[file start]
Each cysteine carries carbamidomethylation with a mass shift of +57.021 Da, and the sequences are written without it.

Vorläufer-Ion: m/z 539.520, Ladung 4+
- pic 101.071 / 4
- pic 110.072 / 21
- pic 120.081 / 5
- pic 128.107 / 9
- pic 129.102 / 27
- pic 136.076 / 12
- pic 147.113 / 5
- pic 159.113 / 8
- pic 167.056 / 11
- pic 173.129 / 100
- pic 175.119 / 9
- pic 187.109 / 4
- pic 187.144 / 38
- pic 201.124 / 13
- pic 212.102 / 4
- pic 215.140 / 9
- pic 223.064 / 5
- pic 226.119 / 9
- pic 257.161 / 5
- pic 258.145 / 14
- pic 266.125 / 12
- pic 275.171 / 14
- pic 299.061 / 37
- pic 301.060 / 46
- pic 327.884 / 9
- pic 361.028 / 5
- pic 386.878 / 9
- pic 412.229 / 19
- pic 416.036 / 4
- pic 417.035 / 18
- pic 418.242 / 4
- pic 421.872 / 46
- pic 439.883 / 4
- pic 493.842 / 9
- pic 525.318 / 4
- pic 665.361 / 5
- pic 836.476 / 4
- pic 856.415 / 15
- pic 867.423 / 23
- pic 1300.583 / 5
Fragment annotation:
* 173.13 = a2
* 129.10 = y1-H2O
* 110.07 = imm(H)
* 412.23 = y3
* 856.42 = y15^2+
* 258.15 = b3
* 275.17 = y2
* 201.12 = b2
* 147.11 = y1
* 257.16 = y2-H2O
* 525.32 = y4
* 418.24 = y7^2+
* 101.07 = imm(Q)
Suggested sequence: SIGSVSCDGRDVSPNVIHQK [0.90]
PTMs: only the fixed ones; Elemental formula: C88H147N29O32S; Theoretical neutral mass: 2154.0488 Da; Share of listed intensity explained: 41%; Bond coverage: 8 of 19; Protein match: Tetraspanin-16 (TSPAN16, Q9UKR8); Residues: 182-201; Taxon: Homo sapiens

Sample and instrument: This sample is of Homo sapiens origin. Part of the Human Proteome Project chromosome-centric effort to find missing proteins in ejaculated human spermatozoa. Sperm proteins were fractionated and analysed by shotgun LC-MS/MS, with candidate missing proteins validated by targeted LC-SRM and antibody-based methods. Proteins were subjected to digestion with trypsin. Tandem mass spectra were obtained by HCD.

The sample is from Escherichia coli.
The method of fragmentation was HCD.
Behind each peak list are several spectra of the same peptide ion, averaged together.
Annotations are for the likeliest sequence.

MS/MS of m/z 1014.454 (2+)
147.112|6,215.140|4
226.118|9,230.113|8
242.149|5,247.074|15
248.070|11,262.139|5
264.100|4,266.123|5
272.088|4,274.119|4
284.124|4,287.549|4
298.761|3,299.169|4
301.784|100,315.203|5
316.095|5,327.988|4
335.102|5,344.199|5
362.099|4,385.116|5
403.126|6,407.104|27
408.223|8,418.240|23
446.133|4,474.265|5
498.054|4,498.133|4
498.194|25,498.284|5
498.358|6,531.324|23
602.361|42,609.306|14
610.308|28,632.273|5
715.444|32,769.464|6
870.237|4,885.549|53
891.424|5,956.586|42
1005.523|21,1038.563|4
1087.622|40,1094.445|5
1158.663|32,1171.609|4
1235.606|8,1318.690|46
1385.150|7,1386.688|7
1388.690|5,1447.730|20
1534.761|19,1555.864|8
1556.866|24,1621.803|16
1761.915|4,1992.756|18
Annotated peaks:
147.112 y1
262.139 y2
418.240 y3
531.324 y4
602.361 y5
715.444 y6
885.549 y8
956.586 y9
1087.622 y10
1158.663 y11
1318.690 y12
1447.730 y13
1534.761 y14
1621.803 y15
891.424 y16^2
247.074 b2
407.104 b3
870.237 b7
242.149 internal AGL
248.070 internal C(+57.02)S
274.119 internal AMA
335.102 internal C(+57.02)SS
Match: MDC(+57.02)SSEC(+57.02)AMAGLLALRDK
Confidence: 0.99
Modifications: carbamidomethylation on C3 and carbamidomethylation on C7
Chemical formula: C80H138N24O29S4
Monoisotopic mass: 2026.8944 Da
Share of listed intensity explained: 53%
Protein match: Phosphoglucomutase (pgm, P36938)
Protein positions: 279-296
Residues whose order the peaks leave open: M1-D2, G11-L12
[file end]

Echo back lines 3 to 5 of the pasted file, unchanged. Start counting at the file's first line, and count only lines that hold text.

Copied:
- pic 101.071 / 4
- pic 110.072 / 21
- pic 120.081 / 5